Earth from Space: Blowing in the wind
Envisat captures sand and dust from the Sahara Desert blowing across the Atlantic Ocean along the coasts of Mauritania (top), Senegal (middle) and Guinea Bissau (bottom). The cloud-covered Cape Verde islands are visible off the coast of Senegal.
Sandstorms, or dust storms, are usually the result of atmospheric convection currents, which form when warm, lighter air rises and cold, heavier air sinks. Dust from the Sahara Desert can be transported over thousands of kilometres by convection currents, which also cause other meteorological conditions, such as thunderstorms.
Sandstorms are very common over the Sahara, which is a major source of mineral dust, and large concentrations of it can be found in the tropical Atlantic and the Caribbean.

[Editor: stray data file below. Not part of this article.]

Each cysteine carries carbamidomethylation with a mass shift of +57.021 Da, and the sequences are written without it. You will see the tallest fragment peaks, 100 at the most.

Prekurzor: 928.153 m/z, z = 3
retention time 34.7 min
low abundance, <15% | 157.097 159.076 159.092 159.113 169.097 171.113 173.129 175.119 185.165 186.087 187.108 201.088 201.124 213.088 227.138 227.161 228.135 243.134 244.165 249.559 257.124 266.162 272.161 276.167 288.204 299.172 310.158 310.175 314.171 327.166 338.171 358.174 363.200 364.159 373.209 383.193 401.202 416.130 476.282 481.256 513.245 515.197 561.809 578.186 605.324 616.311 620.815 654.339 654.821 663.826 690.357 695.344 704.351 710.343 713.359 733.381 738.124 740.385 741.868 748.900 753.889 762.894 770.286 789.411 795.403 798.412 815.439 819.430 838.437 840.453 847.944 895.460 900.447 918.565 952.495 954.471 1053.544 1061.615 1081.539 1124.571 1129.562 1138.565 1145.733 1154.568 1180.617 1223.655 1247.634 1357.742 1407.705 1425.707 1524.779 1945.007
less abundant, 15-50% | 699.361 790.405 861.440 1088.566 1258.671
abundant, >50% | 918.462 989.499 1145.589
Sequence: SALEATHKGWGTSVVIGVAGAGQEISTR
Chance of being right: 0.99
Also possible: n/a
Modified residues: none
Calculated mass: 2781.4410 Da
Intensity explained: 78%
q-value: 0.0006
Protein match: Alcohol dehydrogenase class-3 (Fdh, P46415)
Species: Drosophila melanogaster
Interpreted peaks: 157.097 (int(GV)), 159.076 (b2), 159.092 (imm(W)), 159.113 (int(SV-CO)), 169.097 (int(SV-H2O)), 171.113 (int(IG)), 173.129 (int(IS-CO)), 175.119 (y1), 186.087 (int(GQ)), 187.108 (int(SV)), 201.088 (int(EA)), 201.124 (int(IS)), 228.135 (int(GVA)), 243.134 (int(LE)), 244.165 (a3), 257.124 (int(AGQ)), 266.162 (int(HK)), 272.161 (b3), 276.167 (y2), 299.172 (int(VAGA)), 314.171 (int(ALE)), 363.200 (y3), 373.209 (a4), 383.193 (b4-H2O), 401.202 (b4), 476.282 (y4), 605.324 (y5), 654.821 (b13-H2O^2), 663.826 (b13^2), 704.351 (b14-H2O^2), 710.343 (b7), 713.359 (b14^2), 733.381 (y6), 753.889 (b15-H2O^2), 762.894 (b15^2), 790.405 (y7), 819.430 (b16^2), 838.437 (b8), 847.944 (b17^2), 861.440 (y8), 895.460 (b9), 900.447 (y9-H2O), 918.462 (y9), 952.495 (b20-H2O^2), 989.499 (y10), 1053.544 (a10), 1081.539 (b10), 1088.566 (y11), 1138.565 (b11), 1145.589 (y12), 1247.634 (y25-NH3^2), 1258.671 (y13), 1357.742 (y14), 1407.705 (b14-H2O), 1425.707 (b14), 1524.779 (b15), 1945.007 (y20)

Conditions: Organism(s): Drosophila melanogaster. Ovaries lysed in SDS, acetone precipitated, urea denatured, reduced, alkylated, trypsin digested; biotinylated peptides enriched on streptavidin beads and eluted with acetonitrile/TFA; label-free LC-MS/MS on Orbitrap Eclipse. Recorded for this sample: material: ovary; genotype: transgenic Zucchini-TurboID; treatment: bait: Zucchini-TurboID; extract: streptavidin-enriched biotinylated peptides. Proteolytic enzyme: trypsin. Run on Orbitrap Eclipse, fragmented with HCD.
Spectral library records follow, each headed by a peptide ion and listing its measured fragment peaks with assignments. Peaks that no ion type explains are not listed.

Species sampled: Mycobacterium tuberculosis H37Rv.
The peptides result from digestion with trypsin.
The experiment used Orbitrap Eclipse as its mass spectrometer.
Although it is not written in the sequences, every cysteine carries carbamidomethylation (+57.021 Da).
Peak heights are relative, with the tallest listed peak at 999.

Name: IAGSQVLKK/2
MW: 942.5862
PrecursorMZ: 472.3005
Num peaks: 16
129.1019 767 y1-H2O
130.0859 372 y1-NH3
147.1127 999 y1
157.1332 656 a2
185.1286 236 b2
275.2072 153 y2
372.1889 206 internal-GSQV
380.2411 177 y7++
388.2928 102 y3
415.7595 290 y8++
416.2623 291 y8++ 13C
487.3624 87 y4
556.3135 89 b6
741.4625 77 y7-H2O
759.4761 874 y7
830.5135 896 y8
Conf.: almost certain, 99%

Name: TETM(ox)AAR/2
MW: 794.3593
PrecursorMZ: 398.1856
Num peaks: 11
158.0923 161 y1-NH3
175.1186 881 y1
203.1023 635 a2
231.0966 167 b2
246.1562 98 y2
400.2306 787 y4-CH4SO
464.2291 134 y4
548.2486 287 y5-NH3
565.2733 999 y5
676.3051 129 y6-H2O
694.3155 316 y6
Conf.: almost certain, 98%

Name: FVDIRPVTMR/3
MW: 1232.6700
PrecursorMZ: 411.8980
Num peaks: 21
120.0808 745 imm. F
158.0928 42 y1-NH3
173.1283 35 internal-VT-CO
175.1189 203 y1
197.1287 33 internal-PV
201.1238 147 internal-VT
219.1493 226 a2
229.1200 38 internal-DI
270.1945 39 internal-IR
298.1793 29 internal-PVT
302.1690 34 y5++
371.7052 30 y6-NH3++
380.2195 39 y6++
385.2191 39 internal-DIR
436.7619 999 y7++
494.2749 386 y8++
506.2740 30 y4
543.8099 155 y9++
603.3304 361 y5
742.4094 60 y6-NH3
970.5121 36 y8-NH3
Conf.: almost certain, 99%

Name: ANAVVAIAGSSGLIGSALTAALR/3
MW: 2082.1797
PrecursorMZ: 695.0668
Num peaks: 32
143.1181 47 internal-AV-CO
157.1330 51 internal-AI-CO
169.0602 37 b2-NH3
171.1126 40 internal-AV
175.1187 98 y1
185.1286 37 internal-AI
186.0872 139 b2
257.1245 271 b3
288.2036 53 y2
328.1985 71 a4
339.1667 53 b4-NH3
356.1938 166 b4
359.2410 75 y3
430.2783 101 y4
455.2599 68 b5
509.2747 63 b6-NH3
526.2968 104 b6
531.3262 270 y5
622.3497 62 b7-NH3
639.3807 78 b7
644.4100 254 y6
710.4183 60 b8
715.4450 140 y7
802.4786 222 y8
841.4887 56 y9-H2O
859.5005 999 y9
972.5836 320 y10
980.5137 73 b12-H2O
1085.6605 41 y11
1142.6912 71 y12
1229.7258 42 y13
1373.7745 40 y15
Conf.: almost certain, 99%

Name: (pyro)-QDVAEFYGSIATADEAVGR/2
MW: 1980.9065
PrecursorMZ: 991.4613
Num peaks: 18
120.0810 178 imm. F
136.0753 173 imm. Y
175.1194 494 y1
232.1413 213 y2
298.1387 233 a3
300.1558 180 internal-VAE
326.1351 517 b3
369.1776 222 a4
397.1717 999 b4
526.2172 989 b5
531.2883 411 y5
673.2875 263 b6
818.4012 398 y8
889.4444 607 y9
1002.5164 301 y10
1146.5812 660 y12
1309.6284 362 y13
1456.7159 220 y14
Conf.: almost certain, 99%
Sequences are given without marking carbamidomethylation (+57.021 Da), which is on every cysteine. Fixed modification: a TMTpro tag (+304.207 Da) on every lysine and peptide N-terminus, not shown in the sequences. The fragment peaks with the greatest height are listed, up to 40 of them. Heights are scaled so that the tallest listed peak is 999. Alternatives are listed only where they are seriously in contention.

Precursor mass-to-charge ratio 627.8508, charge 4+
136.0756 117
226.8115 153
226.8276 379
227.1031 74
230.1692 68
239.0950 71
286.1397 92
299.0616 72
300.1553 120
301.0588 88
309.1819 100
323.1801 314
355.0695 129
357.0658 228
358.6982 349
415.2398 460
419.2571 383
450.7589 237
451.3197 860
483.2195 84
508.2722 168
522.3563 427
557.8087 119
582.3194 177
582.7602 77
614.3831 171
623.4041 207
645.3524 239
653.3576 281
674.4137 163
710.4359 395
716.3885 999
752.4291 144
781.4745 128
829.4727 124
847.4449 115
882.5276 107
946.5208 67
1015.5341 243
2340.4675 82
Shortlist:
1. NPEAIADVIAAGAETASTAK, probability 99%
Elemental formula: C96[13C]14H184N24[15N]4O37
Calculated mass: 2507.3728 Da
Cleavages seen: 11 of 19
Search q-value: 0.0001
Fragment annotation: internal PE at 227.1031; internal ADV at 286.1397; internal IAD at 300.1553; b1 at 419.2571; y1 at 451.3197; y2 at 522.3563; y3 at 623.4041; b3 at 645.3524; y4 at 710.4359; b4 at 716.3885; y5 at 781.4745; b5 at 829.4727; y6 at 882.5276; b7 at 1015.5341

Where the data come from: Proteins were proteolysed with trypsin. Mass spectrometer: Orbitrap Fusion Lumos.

Saharan dust plays an important role in the Mediterranean region because it is the major source of mineral nutrients for phytoplankton – the basic food on which all other marine life depends. It is not always beneficial, however. In the Caribbean, Saharan dust is believed to infect coral reefs with the sea fan disease.
The dust is also thought to be linked to health risks, such as increased incidences of paediatric asthma attacks in the Caribbean and epidemics of lethal meningitis in the semi-arid sub-Saharan territory known as the Sahel belt.
This image was acquired on 29 March 2008 by Envisat’s Medium Resolution Imaging Spectrometer (MERIS) instrument while working in Full Resolution mode to provide a spatial resolution of 300 metres.